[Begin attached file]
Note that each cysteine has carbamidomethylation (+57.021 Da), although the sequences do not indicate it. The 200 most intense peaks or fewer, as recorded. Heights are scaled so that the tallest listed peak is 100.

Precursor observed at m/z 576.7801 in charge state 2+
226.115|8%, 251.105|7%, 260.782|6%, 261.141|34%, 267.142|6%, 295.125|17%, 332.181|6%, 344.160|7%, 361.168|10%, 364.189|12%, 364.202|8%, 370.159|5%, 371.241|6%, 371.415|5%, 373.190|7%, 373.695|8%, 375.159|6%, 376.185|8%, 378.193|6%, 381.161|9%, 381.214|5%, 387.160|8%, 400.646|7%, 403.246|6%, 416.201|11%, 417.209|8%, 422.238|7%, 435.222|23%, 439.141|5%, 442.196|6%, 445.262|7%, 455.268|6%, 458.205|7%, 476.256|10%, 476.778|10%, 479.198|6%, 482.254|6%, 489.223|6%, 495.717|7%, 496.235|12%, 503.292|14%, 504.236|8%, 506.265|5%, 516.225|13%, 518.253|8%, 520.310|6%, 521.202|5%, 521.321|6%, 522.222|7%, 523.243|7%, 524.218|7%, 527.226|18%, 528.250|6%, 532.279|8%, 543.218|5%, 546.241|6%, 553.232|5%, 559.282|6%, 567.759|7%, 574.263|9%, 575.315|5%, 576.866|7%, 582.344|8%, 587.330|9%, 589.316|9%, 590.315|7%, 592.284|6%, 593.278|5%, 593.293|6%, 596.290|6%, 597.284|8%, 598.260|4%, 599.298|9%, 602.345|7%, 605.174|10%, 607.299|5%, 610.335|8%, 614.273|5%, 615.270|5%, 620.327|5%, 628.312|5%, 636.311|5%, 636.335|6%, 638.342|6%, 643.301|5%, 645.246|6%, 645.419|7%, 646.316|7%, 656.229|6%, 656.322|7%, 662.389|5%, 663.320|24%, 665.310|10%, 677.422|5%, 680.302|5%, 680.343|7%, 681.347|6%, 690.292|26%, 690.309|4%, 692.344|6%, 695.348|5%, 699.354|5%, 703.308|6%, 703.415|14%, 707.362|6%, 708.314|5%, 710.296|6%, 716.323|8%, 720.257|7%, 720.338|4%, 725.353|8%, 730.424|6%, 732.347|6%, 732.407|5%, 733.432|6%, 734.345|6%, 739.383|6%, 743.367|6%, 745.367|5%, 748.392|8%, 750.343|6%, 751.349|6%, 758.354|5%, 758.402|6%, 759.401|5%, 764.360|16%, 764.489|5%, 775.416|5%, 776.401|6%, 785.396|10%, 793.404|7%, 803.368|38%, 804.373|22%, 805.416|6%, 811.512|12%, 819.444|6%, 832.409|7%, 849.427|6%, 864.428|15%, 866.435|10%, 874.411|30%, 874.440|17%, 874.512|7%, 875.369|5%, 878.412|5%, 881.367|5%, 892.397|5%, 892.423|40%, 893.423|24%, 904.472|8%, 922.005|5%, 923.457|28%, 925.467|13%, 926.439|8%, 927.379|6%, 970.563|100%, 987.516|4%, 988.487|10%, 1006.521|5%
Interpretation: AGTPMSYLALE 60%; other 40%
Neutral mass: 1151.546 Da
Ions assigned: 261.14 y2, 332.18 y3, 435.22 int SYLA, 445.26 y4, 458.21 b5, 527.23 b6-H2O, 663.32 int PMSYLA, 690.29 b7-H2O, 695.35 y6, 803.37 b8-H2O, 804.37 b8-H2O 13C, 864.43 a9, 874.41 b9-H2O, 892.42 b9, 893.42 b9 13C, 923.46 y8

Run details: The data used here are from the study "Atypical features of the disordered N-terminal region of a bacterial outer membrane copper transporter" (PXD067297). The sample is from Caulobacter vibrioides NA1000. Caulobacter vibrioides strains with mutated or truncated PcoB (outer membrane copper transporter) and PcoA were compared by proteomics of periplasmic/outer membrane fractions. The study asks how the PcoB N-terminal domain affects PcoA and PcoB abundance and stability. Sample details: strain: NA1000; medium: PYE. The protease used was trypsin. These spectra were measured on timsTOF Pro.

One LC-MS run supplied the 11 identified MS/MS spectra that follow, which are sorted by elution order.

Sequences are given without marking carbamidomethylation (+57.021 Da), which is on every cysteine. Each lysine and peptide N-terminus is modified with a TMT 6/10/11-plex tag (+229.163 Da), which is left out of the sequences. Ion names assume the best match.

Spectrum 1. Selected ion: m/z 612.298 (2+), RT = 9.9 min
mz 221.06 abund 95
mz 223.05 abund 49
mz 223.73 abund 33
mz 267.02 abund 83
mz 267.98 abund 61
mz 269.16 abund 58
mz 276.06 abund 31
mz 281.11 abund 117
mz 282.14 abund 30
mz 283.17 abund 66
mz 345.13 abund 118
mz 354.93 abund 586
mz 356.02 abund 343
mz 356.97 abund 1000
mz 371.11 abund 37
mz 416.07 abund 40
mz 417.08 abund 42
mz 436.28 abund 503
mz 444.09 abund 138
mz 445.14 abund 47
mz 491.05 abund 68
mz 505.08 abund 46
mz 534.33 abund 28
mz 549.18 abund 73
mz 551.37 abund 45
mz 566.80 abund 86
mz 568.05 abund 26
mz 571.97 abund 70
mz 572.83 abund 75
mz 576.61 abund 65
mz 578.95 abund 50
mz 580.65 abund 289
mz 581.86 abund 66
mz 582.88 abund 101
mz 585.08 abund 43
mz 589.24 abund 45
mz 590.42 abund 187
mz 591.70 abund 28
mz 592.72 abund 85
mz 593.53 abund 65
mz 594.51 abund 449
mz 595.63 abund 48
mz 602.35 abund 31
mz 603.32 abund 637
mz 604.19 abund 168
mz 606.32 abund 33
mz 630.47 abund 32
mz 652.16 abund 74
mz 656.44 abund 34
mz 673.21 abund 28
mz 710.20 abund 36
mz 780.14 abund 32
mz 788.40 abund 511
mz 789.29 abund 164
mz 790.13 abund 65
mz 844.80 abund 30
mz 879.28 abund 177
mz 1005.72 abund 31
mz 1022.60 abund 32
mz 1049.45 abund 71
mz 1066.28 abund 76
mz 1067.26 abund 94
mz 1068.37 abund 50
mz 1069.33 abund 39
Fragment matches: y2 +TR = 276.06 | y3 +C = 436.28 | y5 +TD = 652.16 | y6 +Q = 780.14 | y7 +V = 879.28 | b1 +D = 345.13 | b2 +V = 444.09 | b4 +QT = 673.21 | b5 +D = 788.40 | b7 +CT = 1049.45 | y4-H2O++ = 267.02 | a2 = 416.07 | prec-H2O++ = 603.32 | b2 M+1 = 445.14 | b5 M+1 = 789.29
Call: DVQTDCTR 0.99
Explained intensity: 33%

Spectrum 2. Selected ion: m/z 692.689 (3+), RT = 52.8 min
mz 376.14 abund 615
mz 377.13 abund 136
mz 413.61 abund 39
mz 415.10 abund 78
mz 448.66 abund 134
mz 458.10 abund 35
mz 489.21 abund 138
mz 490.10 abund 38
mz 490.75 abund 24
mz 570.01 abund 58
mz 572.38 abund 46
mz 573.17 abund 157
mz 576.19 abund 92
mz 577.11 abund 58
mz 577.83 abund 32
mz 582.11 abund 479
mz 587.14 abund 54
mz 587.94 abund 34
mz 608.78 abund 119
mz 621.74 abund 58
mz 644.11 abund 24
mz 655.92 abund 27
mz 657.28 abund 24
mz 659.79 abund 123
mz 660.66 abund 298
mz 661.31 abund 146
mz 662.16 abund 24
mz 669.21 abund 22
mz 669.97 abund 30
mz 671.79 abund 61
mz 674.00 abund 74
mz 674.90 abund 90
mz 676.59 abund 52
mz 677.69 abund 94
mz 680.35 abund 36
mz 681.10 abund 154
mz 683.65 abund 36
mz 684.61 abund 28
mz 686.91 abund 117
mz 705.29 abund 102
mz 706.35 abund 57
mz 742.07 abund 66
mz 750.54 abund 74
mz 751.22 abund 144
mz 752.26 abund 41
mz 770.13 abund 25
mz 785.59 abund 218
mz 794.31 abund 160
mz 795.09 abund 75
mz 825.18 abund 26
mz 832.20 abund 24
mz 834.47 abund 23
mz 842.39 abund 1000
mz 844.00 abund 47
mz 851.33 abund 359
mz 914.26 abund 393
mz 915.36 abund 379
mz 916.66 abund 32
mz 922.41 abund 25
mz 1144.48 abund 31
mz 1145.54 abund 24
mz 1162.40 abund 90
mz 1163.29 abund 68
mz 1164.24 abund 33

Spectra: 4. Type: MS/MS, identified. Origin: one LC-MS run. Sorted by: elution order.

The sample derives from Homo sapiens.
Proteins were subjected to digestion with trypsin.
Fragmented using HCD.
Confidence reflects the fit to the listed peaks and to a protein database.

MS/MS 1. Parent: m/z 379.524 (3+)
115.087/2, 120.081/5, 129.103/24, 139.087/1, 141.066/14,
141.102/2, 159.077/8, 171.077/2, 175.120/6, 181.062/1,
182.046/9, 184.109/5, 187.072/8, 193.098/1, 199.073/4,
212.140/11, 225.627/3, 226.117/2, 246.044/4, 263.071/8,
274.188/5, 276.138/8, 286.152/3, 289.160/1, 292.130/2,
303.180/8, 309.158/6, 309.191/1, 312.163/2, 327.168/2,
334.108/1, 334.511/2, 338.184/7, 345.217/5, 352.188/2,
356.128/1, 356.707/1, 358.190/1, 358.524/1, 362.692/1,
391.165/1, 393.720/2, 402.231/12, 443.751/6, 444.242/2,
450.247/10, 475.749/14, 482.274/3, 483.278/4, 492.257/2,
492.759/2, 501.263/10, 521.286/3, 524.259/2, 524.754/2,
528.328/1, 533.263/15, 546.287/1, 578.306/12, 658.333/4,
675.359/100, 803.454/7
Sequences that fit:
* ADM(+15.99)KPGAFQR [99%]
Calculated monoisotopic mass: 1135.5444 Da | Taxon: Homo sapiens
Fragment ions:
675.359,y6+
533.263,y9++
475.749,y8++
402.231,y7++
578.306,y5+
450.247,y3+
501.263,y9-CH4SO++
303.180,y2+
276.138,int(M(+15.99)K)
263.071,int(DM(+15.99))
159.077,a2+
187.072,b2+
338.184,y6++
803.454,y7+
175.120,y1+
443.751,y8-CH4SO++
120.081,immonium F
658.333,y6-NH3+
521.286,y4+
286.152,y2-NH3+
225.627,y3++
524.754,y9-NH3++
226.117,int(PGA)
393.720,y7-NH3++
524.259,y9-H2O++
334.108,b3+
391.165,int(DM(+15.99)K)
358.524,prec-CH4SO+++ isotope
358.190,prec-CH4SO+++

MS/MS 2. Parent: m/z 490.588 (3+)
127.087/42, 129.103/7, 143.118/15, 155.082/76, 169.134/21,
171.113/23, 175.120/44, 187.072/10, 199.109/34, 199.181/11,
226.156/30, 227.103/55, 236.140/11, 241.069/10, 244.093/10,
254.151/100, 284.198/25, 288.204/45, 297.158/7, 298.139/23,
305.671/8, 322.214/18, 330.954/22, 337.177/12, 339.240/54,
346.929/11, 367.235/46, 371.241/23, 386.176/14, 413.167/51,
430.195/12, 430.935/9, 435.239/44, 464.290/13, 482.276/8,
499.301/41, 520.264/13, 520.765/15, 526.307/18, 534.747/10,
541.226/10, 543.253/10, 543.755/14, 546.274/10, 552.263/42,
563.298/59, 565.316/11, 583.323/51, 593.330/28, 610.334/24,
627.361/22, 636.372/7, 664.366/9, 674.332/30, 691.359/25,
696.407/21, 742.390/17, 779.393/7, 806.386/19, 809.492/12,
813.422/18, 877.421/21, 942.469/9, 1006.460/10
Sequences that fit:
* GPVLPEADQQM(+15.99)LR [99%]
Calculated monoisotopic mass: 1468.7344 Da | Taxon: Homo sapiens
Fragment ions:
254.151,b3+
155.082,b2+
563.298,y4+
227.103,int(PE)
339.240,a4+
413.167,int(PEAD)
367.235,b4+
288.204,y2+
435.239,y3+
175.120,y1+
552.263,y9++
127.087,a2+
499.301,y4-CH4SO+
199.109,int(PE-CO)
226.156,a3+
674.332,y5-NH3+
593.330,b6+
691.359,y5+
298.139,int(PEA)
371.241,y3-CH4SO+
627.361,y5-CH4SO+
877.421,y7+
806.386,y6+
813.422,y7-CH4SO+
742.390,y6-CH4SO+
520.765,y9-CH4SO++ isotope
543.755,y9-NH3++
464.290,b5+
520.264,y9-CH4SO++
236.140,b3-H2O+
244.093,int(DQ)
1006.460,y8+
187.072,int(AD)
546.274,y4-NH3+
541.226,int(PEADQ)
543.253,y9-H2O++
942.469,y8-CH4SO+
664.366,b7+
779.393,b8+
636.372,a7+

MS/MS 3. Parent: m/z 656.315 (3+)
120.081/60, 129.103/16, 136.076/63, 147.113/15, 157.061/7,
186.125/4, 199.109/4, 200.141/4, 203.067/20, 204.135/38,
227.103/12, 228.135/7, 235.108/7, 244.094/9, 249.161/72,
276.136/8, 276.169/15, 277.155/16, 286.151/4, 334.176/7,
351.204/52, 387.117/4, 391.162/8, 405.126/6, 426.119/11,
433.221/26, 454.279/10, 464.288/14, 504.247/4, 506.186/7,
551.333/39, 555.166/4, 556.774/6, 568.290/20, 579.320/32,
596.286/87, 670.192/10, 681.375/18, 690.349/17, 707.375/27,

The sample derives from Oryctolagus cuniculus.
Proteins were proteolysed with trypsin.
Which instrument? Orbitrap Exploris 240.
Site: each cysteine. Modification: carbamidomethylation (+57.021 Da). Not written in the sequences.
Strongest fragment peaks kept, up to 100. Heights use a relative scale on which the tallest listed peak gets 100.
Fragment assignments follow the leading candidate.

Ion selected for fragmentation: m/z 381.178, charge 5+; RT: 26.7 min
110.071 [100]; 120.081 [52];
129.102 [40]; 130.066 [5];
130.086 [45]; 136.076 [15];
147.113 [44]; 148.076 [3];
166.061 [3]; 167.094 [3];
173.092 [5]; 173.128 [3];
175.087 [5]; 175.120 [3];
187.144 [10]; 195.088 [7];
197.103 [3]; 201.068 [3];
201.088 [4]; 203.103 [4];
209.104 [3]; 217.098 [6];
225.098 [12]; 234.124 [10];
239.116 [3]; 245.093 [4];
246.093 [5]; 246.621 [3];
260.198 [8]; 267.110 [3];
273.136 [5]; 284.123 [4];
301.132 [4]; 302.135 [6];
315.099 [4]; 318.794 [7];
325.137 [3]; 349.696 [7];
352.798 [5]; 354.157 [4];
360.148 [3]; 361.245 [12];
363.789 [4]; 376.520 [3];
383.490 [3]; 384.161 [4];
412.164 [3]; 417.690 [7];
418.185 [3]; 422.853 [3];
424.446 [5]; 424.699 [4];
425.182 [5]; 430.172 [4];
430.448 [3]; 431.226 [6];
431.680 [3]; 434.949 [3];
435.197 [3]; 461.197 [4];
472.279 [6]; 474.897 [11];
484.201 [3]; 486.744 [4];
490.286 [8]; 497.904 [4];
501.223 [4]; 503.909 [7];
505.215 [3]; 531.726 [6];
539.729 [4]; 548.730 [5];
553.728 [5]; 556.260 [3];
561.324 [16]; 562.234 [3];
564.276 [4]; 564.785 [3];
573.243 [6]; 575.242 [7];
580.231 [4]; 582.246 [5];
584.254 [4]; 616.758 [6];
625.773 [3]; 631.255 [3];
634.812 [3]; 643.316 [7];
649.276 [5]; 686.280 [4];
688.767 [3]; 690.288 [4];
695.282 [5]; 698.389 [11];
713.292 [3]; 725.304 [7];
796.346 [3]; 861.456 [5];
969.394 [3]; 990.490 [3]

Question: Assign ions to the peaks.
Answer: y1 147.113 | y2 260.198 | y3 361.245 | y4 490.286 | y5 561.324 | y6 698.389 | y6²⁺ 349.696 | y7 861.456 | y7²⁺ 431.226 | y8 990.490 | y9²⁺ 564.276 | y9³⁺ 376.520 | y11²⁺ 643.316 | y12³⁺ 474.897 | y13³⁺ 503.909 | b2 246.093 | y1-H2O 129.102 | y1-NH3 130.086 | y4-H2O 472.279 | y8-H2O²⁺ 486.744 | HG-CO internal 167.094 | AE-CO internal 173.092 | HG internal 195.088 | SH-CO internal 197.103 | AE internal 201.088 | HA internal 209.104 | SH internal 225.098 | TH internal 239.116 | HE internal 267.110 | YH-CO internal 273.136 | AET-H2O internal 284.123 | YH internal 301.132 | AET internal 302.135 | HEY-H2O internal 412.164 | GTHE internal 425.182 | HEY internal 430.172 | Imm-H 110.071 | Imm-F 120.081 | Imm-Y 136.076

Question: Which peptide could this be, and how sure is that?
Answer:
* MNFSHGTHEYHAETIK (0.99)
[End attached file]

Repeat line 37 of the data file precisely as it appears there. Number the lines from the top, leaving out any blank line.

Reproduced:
mz 568.05 abund 26